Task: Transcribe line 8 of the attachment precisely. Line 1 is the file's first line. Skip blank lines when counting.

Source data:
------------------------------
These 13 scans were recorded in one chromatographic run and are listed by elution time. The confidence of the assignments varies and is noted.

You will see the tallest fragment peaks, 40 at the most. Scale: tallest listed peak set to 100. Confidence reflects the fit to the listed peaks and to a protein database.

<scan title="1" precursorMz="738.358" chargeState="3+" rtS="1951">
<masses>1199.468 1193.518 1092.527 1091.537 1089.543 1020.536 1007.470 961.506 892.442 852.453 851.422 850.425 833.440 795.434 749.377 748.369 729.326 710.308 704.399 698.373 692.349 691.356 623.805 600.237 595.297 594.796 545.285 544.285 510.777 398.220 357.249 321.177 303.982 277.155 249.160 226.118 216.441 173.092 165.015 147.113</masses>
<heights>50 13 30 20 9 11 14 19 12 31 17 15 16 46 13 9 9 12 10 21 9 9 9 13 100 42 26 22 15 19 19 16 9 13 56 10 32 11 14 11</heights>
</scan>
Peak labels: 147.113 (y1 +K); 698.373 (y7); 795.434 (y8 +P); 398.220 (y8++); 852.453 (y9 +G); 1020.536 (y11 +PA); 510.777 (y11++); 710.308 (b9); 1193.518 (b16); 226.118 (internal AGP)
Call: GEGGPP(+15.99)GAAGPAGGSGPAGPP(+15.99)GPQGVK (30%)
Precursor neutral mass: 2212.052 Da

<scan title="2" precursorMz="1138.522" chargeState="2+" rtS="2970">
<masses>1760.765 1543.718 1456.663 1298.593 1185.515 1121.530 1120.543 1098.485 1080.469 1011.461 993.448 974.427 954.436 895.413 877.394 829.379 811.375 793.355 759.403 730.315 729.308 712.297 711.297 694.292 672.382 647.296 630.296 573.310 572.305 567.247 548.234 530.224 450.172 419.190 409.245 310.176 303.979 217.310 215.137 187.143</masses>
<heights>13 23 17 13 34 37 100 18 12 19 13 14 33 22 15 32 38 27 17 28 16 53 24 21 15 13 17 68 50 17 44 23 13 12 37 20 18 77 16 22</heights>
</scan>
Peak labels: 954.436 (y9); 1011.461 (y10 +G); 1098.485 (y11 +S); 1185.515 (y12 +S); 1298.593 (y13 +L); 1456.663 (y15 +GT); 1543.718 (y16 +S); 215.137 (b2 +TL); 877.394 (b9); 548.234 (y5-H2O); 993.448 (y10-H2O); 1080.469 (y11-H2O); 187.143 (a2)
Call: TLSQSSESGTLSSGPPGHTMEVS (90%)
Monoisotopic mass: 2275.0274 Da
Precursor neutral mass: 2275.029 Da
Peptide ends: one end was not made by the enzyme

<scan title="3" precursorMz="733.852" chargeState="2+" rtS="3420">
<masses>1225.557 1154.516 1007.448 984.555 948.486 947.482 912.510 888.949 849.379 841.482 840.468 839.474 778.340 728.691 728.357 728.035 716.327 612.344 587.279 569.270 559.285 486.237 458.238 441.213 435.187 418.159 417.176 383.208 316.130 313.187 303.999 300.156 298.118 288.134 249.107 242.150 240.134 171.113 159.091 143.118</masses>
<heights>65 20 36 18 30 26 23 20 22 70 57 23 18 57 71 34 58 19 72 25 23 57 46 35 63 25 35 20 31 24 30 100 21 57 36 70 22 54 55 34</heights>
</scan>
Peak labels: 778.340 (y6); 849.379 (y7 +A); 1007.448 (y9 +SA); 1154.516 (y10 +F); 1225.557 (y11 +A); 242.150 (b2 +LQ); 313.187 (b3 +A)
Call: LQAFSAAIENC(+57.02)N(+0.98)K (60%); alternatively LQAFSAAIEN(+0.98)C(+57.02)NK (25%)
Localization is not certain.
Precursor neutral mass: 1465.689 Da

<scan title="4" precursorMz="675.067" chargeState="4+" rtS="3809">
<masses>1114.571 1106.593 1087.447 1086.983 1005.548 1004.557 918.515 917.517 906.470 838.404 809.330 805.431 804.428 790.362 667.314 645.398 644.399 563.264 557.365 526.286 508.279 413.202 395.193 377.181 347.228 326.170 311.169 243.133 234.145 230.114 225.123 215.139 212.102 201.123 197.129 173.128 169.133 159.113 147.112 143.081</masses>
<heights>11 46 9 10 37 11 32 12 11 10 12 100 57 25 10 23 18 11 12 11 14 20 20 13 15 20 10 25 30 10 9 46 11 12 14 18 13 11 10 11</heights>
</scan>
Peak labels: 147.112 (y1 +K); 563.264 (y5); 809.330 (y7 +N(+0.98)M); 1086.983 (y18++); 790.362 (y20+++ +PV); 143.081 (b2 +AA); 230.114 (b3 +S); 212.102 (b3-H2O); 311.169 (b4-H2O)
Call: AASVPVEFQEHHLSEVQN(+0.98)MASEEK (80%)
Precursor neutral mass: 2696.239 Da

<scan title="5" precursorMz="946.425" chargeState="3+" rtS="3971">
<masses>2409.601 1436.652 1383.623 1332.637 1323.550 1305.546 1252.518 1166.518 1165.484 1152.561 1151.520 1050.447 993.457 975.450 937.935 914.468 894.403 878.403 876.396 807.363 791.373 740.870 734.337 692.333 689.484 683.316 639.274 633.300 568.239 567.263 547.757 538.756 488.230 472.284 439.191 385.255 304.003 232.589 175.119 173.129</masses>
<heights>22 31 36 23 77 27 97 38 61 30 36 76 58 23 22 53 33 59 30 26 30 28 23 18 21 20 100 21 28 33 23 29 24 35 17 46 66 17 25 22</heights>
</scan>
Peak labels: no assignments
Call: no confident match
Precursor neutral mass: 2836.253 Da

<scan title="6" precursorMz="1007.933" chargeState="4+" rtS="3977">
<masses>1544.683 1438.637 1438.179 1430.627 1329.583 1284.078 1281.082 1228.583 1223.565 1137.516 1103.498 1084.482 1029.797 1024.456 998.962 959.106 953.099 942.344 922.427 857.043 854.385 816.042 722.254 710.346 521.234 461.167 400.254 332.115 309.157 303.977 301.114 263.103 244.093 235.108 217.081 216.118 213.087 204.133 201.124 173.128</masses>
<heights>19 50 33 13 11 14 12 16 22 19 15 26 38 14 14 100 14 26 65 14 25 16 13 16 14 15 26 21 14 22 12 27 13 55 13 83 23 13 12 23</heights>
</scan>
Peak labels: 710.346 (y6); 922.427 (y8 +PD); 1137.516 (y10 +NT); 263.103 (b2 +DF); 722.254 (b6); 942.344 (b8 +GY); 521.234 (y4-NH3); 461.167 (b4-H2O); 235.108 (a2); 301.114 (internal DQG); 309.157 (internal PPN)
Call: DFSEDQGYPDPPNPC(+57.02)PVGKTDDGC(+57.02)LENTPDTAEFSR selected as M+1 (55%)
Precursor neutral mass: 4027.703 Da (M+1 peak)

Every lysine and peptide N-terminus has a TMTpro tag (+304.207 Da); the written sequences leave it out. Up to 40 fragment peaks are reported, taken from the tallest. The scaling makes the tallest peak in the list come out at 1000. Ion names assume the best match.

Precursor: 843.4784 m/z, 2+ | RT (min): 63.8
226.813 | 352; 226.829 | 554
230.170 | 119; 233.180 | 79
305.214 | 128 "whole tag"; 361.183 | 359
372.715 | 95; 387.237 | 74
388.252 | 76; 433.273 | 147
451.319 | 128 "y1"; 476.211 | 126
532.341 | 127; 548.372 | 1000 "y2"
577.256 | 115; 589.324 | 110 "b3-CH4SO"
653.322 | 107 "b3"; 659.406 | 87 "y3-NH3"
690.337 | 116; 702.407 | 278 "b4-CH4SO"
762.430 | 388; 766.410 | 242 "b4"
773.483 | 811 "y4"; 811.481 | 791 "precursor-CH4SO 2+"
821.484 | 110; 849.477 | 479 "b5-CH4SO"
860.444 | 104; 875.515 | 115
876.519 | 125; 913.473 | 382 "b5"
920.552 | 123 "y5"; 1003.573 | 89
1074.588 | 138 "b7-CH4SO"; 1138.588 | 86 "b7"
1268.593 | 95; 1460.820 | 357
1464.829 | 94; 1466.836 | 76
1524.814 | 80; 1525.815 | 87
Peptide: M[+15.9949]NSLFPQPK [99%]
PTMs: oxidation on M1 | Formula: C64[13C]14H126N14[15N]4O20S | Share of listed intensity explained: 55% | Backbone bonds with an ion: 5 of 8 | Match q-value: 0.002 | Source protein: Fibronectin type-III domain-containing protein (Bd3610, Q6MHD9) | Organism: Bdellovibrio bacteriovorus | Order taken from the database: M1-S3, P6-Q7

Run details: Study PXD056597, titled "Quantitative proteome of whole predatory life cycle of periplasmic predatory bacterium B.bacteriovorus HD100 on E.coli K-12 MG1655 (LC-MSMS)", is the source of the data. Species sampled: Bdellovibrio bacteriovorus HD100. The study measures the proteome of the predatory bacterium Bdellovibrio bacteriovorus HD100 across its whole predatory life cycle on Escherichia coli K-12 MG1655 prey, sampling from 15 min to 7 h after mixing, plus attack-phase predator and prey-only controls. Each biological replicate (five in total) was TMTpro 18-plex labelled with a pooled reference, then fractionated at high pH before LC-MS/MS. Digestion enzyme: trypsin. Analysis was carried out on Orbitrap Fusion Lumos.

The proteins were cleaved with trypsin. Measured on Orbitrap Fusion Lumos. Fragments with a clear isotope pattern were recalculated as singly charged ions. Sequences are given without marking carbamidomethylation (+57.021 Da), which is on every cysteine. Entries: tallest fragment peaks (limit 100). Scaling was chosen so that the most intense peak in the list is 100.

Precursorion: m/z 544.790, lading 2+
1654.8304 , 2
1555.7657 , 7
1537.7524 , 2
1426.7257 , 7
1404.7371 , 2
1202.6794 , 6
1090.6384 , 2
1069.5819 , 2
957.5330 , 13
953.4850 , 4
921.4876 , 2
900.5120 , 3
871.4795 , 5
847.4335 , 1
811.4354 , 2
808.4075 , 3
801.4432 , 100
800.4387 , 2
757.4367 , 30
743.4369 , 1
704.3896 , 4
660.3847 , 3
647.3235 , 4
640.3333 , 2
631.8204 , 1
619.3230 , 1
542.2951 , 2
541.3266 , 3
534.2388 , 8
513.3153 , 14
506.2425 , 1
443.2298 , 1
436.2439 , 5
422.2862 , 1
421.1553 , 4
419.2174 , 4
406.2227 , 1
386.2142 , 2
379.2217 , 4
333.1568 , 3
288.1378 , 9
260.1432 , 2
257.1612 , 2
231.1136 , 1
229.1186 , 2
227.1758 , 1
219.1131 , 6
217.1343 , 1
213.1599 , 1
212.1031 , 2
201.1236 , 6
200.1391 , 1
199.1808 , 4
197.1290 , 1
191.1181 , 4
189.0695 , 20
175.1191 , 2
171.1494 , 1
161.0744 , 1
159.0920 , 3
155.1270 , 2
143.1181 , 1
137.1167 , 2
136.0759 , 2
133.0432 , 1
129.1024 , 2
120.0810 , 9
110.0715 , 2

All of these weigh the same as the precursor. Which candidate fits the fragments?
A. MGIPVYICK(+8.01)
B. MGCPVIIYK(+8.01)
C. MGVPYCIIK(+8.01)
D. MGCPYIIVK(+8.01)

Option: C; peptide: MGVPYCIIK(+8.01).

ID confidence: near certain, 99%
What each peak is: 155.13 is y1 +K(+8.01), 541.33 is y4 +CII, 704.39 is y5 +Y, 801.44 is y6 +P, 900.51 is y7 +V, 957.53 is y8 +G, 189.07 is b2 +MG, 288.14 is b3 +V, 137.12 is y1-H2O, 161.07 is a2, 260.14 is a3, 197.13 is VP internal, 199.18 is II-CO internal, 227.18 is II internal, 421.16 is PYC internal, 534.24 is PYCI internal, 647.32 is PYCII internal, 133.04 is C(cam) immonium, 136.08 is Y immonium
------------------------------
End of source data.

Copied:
Call: GEGGPP(+15.99)GAAGPAGGSGPAGPP(+15.99)GPQGVK (30%)